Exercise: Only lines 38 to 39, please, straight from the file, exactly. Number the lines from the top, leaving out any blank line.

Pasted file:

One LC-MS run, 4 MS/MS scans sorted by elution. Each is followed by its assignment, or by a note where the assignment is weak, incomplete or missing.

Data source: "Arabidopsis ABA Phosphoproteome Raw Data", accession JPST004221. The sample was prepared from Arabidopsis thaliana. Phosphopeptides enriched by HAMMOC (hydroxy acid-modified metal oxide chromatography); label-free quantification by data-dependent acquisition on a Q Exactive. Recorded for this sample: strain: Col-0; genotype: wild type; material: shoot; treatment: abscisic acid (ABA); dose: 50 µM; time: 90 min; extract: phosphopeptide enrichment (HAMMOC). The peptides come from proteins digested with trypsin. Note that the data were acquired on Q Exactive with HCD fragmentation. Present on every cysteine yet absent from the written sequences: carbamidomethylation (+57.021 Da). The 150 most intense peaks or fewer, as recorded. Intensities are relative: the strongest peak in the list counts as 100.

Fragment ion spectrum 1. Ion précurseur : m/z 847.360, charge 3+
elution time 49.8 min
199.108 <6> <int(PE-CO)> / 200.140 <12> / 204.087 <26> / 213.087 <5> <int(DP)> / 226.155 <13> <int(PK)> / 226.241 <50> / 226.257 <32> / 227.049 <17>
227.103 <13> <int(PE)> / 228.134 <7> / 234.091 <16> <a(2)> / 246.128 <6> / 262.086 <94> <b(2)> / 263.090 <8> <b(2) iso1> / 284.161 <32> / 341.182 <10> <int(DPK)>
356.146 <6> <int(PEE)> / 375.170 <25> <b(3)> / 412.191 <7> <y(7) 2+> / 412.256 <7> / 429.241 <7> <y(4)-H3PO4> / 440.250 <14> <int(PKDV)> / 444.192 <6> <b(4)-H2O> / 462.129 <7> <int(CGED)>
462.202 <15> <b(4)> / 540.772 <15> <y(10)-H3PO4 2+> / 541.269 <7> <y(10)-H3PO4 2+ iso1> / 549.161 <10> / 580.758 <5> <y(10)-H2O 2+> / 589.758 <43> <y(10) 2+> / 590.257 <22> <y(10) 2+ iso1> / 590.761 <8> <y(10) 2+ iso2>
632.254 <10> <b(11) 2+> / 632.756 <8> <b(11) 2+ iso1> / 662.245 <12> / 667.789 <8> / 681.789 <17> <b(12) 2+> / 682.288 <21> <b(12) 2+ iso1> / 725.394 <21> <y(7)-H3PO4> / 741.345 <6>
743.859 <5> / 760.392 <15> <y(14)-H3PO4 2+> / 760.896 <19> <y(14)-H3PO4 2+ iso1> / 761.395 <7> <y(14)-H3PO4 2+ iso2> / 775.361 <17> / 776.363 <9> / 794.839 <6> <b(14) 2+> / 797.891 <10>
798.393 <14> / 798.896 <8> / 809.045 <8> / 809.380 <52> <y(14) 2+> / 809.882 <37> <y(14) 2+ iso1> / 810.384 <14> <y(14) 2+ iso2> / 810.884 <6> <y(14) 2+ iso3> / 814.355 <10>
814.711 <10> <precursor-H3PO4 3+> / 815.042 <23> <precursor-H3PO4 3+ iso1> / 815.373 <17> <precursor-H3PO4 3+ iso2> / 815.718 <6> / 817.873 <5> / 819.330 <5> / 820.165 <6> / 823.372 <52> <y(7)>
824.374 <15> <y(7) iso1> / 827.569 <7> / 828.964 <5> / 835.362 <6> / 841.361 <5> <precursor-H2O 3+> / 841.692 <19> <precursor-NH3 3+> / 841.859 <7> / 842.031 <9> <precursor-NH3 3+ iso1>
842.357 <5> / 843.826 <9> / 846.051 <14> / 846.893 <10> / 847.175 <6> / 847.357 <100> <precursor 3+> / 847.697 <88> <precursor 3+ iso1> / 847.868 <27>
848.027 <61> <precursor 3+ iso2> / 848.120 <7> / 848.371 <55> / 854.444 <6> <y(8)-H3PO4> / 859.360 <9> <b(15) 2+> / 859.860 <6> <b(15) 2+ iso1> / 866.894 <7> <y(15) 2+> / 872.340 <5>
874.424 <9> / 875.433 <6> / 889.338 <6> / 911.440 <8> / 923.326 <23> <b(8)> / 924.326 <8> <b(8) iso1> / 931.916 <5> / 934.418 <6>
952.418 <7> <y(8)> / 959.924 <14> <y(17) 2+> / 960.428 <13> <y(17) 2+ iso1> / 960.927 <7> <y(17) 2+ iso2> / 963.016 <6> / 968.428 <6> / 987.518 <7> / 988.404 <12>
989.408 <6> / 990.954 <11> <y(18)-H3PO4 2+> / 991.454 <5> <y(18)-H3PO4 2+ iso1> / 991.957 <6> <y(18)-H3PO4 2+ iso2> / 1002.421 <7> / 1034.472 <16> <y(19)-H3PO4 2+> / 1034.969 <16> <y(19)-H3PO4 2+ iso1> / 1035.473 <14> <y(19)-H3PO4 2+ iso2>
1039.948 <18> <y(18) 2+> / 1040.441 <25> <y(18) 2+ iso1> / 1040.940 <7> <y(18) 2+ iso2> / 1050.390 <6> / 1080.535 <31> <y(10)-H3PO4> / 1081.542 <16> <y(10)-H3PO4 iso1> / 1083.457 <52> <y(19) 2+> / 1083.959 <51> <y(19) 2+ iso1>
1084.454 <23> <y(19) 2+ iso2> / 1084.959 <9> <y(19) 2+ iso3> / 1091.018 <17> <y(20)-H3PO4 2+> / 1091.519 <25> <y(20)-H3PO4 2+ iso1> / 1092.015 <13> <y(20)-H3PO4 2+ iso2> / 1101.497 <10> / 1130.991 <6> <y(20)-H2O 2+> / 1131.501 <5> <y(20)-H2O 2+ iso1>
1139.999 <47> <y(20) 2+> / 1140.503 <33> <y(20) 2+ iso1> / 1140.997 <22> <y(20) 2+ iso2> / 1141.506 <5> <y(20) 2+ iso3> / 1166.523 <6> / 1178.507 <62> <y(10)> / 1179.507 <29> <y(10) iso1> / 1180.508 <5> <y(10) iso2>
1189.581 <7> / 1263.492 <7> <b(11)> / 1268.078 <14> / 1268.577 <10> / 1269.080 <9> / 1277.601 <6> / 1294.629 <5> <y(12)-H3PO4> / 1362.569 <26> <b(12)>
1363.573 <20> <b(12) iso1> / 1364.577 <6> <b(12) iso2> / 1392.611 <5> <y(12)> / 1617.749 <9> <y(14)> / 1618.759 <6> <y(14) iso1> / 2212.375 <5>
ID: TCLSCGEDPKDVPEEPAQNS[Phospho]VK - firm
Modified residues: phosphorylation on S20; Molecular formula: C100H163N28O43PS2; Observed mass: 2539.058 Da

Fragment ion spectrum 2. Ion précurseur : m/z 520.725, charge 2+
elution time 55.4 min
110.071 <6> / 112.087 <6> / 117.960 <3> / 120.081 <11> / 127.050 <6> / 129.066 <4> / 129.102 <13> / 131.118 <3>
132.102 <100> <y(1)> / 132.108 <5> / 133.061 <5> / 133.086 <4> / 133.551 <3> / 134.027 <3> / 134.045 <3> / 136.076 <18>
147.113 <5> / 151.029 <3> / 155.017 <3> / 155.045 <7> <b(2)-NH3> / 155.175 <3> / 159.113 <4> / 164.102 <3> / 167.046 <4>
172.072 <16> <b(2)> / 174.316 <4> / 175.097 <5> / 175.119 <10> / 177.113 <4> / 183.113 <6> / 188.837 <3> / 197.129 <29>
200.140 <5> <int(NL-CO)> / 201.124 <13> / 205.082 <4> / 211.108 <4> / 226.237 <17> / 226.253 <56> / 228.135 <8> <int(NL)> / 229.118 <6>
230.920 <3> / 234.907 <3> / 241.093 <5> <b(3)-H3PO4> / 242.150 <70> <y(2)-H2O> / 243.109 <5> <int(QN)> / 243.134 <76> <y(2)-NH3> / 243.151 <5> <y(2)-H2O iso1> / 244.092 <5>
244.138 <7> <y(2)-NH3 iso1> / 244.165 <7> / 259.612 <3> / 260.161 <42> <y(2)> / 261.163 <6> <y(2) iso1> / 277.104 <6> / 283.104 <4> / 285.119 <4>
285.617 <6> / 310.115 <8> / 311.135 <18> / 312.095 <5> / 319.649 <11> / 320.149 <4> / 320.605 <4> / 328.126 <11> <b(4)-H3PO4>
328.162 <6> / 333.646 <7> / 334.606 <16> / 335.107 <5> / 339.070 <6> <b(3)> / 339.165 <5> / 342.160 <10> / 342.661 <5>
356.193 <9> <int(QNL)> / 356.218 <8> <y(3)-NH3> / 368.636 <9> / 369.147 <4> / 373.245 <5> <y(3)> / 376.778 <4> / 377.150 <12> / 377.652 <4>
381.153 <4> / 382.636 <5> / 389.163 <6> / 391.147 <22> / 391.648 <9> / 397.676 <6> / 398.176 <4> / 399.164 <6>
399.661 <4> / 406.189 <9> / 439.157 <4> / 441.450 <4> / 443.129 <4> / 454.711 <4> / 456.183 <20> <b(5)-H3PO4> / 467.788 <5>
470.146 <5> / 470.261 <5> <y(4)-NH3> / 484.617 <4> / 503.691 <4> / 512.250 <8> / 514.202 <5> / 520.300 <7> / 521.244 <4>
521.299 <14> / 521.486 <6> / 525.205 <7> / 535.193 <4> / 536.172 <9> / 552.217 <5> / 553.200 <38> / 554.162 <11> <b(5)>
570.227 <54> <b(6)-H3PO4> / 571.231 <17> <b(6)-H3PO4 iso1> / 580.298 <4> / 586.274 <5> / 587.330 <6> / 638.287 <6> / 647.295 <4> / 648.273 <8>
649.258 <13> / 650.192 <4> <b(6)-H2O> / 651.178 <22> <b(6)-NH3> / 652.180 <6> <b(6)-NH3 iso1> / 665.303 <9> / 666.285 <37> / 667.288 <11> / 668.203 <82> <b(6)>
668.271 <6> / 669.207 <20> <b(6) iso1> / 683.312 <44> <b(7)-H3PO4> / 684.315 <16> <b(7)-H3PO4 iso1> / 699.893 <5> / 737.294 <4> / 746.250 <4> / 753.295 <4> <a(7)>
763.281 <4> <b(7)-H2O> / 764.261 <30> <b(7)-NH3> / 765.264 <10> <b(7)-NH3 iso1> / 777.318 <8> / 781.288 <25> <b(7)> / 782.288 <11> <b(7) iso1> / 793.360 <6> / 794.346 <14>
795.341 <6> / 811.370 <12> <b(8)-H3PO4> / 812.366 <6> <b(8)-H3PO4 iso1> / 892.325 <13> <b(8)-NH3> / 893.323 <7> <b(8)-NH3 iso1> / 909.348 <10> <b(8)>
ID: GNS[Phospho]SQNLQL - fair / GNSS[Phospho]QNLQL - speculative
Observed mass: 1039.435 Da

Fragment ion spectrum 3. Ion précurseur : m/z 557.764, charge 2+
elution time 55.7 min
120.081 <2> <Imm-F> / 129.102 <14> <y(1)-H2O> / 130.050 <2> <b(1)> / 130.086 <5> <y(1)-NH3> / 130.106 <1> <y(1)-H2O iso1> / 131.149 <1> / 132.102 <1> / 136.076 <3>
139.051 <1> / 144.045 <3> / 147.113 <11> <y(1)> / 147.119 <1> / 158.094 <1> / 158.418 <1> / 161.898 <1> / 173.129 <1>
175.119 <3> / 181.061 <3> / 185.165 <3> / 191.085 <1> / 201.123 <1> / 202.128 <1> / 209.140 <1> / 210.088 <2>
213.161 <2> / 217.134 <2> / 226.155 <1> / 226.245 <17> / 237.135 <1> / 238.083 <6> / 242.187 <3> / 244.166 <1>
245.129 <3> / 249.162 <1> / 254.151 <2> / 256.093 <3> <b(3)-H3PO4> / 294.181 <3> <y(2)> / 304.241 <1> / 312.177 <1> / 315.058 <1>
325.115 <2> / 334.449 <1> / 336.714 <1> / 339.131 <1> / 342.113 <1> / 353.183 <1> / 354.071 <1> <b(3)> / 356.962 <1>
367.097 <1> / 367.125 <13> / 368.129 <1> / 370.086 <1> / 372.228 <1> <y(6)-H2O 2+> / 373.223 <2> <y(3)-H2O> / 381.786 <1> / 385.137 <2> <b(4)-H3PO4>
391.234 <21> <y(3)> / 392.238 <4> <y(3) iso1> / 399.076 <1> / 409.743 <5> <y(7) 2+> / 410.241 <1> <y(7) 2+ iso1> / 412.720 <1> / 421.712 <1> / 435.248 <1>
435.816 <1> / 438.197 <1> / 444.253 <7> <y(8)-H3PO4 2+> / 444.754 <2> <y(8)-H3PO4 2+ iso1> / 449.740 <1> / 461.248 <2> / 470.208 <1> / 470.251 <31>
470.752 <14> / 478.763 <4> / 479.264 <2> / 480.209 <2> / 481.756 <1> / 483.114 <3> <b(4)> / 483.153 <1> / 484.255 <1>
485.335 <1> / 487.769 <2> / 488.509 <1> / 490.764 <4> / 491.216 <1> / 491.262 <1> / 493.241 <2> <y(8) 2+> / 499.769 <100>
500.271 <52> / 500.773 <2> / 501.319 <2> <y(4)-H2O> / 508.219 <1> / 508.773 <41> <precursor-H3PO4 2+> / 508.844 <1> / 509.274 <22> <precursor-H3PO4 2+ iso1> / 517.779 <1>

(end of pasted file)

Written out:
381.153 <4> / 382.636 <5> / 389.163 <6> / 391.147 <22> / 391.648 <9> / 397.676 <6> / 398.176 <4> / 399.164 <6>
399.661 <4> / 406.189 <9> / 439.157 <4> / 441.450 <4> / 443.129 <4> / 454.711 <4> / 456.183 <20> <b(5)-H3PO4> / 467.788 <5>